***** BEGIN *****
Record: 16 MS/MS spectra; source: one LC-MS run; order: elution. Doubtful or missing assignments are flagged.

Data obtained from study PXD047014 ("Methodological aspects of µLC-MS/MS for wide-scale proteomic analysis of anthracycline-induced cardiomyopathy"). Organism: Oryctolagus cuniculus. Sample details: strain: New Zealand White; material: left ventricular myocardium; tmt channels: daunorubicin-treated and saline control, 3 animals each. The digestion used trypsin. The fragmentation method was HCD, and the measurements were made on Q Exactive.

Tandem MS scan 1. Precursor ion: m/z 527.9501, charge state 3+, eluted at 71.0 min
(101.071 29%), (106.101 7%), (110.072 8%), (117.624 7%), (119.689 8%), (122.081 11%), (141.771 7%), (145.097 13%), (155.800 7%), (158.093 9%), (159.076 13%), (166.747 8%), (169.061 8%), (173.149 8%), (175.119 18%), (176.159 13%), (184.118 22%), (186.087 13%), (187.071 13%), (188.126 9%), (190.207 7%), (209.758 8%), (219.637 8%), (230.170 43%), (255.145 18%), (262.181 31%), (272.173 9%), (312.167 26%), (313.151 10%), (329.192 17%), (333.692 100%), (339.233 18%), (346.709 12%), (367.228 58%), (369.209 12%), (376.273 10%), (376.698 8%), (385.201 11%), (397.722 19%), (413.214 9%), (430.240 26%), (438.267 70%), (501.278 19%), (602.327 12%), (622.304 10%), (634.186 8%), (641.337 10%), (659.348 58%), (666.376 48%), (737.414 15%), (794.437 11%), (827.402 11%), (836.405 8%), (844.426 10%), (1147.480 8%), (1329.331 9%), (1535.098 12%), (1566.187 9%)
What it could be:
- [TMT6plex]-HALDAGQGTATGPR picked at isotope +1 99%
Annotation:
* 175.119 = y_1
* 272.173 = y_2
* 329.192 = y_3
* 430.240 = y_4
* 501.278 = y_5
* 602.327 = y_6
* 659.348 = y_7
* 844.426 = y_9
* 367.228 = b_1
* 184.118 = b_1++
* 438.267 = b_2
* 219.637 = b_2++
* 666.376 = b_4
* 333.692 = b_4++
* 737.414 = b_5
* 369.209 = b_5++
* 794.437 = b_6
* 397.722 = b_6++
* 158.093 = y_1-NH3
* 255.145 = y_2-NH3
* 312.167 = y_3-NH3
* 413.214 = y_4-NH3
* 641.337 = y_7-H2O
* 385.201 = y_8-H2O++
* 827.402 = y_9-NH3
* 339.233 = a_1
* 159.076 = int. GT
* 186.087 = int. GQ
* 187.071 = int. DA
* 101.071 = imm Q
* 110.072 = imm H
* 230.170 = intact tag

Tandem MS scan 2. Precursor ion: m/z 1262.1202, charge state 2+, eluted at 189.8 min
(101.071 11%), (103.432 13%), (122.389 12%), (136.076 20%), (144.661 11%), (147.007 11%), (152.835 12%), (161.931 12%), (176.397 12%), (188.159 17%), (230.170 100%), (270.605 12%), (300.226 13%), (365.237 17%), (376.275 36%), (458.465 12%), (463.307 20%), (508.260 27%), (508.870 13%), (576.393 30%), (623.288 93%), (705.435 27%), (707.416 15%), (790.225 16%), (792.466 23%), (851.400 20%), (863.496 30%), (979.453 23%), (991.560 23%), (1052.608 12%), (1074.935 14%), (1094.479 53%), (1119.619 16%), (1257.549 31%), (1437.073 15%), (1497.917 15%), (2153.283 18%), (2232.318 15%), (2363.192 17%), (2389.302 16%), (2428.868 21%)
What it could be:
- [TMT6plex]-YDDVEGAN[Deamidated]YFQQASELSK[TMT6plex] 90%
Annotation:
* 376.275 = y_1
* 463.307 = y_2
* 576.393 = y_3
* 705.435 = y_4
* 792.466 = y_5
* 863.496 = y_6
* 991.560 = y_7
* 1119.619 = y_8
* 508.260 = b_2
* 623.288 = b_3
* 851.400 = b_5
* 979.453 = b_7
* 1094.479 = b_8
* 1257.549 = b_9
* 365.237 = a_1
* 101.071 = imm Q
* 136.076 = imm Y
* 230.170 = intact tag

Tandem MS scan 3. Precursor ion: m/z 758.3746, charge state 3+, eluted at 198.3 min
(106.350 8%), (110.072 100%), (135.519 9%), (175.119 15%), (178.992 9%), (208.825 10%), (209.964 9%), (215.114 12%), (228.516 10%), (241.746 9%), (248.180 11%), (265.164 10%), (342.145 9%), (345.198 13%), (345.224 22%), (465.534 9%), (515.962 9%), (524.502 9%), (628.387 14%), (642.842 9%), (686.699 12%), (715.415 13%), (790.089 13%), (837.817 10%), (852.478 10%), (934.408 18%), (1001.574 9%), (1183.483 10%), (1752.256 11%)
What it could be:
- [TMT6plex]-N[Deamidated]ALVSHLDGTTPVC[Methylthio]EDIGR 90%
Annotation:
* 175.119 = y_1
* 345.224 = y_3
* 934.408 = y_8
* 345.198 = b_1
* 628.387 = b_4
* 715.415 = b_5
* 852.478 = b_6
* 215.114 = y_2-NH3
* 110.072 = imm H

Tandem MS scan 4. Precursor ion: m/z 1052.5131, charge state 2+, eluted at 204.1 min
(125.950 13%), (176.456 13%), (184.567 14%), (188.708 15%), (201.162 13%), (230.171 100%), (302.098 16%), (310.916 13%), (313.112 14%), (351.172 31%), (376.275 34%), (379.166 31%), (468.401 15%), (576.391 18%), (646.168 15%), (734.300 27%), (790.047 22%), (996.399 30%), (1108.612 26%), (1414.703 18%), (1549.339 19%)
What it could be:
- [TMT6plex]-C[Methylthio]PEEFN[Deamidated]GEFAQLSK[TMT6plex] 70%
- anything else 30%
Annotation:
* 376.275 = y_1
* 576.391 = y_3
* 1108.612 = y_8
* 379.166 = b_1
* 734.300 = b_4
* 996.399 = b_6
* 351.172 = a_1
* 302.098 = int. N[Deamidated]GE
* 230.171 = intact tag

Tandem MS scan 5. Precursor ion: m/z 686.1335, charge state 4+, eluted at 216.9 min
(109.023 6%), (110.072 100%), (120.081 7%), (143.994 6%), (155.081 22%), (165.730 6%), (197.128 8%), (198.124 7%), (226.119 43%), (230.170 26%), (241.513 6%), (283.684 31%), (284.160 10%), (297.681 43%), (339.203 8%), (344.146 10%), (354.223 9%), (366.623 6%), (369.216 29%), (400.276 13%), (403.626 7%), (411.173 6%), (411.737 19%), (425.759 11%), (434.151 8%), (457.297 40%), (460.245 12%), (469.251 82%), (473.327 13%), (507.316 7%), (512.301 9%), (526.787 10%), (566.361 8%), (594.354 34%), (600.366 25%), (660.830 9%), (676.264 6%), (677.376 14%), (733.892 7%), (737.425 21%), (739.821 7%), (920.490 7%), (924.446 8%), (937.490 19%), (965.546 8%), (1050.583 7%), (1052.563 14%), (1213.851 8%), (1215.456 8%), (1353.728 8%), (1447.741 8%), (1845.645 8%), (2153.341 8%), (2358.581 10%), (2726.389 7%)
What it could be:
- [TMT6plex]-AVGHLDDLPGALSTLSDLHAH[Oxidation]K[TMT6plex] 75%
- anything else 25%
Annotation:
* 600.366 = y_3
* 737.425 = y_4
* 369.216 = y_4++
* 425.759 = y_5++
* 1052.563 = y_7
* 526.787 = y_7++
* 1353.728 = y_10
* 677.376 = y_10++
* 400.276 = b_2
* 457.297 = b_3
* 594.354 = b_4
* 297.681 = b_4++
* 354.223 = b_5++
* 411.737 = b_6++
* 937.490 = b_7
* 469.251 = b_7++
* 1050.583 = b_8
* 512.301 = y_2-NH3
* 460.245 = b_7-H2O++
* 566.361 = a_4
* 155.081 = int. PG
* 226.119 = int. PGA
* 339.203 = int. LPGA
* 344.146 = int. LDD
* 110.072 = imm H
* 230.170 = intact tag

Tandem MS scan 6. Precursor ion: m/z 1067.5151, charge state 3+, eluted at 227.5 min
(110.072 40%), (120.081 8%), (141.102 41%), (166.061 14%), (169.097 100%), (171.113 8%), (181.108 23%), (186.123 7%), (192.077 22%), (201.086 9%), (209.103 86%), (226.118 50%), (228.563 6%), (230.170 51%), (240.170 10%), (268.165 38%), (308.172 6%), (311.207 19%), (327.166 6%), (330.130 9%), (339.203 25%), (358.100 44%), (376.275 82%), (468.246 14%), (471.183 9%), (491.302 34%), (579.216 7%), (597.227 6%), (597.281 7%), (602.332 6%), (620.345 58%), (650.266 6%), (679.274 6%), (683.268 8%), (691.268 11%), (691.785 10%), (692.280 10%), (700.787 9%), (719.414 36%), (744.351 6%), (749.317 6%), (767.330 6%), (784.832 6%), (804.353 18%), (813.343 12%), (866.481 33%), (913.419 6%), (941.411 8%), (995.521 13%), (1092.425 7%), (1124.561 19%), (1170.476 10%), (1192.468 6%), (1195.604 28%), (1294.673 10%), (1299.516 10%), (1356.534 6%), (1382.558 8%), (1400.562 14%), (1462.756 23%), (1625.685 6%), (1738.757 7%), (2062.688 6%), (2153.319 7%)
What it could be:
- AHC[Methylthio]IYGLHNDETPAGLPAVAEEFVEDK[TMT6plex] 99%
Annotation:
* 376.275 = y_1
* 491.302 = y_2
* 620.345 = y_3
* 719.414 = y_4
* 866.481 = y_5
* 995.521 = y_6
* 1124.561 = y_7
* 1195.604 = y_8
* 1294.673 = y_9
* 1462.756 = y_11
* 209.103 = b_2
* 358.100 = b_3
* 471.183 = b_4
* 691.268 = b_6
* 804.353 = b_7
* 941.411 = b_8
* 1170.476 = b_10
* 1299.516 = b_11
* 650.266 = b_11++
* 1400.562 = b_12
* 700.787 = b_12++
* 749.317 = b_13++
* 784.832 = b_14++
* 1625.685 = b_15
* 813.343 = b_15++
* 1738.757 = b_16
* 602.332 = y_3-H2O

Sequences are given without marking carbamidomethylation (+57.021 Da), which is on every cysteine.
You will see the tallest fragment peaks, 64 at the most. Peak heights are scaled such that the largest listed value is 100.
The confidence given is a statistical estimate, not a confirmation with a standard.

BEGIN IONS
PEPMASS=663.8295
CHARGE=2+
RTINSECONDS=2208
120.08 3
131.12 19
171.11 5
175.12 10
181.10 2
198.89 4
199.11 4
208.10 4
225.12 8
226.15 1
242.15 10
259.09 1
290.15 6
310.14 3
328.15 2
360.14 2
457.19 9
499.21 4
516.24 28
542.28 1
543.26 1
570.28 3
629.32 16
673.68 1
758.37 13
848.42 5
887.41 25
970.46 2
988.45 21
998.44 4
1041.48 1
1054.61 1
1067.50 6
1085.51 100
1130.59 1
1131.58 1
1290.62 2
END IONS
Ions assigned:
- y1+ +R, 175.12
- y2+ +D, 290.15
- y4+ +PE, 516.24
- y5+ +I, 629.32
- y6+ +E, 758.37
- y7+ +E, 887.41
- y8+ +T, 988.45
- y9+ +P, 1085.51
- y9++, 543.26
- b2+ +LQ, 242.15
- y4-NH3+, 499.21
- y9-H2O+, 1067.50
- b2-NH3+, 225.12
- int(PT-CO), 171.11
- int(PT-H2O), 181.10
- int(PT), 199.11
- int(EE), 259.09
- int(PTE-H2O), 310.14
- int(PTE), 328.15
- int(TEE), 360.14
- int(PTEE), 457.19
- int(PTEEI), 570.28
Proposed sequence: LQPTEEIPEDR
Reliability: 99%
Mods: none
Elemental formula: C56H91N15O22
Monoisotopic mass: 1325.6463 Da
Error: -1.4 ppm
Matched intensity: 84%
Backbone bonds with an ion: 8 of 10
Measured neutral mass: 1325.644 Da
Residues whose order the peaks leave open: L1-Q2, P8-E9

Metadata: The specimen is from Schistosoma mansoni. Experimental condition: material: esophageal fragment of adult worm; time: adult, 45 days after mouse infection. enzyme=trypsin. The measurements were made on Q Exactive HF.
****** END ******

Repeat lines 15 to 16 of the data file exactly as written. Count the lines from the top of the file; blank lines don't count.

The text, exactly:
* 844.426 = y_9
* 367.228 = b_1